David is a dear friend and admired colleague. He is also an avowed traditionalist, or at least a vocal anti-modernist. I am more catholic, and open to what’s noble and practical in both traditional and modern designs. He and I agreed to disagree a long time ago.
The story underscores his belief that “modern architecture is unsustainable” and his clear preference for the Franck, Lohsen, McCrery classical plan, published in the Manhattan Institute’s City Journal shortly after 9/11. I don’t agree that “all the late-stage finalists were stinkers,” because there were fine proposals from many, including Think and Norman Foster. However, given the promotional antics that accompanied the LMDC’s competition (and the additional, concurrent proposals put forth by the New York Times Magazine and New York magazine), there was a tendency on the part of some to consider the rebuild as an opportunity, as David puts it, “to boost their brands.” Can you blame them for being merely mortal—the profession had never received such attention before. For the first time in a long time, perhaps ever, the public was discussing architecture and planning.
However, complex factors deterred a traditional rebuild, starting with Larry Silverstein’s obligation to rebuild in kind, that is, to replace the nearly 11 million SF of commercial space that was destroyed on 9/11. He had to do so to recoup the insurance proceeds that were needed to rebuild the site. Not rebuilding was not an option; lower Manhattan was a residential neighborhood by that time, one now with a smoldering 16-acre crater at its center. Remember too that Silverstein had to continue paying rent on the destroyed buildings.
But these physical and financial considerations were not the only reason that three, soon to be four, glass skyscrapers stand at the new Trade Center. Tall buildings increase density, but they also open up breathtaking views, a selling point for tenants who are willing to pay a premium for space. (It is not possible to discuss skyscrapers apart from their leasing potential; it will never be more economical to build a supertall.) The Twin Towers’ shoulder-width windows limited those views, almost ridiculously so. Beyond the views, One’s massive, floor-to-ceiling windows allow full daylighting, reducing energy consumption. Any tower clad in stone, as Franck, Lohsen, McCrery, Peterson/Littenberg, and others proposed, would limit both views and natural lighting.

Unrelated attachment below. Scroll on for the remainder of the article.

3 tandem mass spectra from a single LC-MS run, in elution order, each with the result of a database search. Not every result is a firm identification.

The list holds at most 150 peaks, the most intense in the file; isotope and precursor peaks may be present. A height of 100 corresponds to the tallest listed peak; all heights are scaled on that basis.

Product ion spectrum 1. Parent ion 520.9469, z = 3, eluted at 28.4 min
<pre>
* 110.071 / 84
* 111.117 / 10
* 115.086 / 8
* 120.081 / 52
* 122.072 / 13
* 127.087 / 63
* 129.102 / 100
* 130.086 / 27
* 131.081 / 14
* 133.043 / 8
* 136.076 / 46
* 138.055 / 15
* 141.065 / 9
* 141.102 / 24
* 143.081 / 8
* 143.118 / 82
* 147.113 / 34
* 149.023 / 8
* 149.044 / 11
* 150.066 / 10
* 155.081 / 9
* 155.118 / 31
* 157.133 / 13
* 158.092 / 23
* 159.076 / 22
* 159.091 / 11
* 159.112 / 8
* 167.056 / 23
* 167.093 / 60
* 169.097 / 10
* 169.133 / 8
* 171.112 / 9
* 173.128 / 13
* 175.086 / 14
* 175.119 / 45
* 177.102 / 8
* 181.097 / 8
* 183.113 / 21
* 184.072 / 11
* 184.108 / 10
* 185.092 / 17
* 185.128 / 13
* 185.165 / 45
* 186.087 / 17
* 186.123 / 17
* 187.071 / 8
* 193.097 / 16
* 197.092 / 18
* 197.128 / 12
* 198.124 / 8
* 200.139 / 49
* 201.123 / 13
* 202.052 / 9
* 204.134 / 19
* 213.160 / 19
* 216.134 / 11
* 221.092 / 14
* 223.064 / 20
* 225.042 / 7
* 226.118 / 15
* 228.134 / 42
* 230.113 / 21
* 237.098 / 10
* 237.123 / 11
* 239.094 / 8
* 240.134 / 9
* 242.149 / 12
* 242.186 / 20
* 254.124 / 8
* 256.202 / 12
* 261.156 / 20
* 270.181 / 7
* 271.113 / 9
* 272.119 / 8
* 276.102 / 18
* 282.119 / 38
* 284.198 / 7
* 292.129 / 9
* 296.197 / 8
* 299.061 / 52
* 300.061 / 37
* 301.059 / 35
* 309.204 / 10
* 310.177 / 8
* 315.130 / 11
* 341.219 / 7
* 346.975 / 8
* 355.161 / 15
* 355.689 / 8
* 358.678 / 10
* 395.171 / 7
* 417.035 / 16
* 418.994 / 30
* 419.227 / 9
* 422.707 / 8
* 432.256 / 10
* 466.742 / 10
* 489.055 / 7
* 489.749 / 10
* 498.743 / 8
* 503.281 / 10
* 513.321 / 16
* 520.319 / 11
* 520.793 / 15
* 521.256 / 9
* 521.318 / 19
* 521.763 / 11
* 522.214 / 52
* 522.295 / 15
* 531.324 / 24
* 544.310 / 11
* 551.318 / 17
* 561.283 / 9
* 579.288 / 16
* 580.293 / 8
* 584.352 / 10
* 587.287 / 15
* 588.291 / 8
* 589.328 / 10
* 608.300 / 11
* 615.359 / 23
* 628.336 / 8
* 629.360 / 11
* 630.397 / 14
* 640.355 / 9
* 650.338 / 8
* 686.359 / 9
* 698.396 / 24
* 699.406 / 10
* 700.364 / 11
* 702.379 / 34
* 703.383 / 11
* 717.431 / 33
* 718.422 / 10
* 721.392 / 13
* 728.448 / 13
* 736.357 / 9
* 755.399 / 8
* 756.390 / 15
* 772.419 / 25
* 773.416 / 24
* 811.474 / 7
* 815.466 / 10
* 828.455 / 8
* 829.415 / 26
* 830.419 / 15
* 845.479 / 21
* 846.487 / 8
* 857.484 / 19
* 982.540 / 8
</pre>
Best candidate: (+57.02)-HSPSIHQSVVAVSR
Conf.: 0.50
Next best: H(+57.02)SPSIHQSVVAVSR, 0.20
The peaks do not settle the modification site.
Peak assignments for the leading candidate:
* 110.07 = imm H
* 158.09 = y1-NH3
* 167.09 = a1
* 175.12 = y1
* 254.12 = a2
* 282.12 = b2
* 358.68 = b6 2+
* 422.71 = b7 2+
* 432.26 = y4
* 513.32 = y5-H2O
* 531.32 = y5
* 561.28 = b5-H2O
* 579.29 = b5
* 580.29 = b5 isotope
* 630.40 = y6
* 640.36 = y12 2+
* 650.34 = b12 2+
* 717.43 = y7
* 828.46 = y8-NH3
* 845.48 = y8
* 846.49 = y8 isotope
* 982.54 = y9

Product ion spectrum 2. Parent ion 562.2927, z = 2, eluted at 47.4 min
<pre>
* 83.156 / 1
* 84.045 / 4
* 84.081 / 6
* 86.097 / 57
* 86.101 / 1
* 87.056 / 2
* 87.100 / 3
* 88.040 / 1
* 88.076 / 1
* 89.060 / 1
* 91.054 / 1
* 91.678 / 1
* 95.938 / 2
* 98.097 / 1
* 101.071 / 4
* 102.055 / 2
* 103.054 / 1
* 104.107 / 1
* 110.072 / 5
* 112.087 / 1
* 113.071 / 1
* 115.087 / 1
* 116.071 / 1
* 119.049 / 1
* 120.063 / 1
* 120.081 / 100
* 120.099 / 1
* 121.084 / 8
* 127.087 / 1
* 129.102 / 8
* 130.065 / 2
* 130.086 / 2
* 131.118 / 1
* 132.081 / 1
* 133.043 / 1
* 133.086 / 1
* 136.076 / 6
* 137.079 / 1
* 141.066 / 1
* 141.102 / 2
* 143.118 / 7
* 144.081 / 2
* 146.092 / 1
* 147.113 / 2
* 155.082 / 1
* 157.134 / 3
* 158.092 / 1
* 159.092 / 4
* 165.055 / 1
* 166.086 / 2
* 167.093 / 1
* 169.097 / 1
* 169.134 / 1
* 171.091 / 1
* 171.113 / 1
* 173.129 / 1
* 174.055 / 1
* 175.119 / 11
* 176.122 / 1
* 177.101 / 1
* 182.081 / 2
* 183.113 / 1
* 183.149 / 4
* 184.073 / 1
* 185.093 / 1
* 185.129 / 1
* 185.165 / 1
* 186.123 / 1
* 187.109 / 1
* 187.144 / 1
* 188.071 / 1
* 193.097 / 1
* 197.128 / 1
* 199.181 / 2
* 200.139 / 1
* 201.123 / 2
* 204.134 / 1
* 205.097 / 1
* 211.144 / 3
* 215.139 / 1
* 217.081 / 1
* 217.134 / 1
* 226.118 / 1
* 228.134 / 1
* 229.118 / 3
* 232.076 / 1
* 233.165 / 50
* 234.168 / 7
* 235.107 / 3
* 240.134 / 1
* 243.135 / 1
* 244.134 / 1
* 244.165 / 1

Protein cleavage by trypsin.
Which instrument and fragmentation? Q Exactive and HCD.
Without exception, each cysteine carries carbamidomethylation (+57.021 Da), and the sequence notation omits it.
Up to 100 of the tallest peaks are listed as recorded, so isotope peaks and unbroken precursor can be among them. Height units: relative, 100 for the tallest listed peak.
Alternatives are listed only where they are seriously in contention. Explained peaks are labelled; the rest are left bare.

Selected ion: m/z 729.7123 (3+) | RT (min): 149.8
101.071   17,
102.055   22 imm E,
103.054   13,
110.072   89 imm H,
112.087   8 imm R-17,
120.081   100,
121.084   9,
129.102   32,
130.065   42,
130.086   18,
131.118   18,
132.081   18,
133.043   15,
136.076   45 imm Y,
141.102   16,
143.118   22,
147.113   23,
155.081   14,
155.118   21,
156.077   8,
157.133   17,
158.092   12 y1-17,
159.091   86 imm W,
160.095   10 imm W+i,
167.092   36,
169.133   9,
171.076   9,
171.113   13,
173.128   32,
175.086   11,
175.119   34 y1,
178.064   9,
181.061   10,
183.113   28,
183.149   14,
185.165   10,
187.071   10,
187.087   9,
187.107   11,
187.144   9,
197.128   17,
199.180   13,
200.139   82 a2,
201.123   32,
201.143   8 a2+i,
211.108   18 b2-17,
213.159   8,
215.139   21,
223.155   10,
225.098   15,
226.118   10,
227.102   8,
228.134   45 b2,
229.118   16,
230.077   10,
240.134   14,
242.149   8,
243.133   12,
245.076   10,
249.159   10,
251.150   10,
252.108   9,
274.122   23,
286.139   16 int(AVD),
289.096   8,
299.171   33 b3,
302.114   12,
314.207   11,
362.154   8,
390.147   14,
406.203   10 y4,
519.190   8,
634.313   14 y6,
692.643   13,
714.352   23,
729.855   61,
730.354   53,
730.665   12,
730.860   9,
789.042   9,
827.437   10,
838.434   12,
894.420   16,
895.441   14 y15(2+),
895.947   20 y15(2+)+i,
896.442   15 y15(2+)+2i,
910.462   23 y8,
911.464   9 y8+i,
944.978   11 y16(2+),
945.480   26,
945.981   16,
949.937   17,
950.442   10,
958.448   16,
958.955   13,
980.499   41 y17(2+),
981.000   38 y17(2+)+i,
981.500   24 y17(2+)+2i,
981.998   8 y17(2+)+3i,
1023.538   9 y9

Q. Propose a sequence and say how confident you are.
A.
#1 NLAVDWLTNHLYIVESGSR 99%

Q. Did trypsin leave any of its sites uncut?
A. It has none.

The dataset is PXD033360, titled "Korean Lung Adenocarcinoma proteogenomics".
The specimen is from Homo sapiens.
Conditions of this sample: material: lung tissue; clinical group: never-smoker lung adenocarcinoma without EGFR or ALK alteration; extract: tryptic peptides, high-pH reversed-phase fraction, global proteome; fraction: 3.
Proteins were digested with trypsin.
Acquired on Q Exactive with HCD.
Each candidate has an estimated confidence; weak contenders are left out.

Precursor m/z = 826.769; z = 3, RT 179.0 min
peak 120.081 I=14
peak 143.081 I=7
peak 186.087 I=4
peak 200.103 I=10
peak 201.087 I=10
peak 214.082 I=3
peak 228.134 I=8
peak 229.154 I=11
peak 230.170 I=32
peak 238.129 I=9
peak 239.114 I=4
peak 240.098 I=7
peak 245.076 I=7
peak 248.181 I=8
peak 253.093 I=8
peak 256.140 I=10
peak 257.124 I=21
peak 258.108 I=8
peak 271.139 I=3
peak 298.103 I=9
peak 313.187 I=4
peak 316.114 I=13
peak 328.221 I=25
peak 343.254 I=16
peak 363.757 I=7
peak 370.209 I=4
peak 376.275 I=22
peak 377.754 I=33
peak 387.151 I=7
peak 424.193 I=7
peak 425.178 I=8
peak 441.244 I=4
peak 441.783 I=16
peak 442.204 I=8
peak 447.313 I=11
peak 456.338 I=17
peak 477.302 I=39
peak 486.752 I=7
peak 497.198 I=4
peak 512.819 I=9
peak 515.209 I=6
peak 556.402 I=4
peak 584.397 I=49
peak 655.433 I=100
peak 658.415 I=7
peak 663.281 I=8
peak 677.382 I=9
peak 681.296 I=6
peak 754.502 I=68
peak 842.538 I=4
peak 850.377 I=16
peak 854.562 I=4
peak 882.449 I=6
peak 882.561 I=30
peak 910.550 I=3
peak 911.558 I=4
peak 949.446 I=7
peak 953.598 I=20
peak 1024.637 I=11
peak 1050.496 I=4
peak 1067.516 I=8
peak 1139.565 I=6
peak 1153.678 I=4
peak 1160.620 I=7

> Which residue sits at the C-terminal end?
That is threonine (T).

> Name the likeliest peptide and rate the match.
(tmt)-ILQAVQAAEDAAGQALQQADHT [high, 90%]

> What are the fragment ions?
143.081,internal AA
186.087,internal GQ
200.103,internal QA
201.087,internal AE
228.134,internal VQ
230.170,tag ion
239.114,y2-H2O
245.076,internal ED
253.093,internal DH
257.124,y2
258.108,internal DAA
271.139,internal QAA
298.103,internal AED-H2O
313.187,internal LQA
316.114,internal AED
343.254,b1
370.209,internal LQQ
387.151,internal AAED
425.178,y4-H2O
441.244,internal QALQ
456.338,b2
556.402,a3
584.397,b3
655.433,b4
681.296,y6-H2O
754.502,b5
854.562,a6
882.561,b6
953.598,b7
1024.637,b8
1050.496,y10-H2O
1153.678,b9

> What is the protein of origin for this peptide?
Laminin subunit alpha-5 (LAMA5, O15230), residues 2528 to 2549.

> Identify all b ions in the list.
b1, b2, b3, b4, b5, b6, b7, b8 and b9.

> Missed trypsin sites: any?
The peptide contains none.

Additionally, glass has intrinsic qualities—openness, transparency, ambiguity, and perceptual complexity—that exist apart from fashion. SOM’s design plays on the unique visual characteristics of glass, and exploits its reflective qualities to disguise its mass. Its design is experiential – the more you look at it, the more you see. As I write in my book:
“One World Trade Center is the color of the sky, assuming over the course of a day blue’s every shade and nuance. Through this kaleidoscopic display of refracted light and color, the tower insists on the present unrepeatable moment and, for that reason, is forever new. A gentle giant, it meets its Janus task—to stand tall while avoiding any appearance of hubris—by inviting into its surface everything around it: wafting clouds; the architectures of the nineteenth and twentieth centuries, their ornament and angles caught in its planes; and the passersby who appear fleetingly in its story. Much like the city it loves, One’s truest identity is found in its capacity to absorb, change, and endure. It may appear minimal and unadorned, but it is not.”
Another issue with replacing the Twin Towers with an entirely new design, whether traditional or modern, is that we all know that the towers once were there. Post-9/11, the emotional and perceptual reality of that particular site changed in ways that had little to do with style or the practical need to replace square footage. The response had to embody, and not simply erase, our collective memory of the day and the site. As David writes, it was “an endeavor vital to the spiritual and emotional revival of the nation after 9/11.”
One WTC’s design meets this challenge with grace and subtlety. It replicates the Twin Towers’ physical dimensions and skyline profile. Its base is 200-foot (61 m) square, the measurements of the old towers and the new memorial pools. Its cornice line is accentuated with a six-foot-tall (1.9 m) stainless steel parapet that marks the heights of the Twin Towers: 1,362 feet (415.2 m) and 1368 feet (417 m). Look at One WTC from New Jersey or Brooklyn, and you will see the square top of the original towers, now resurrected.
It’s gratifying that David thinks my book “will surely help turn skeptics into believers.” It was intended to do just that.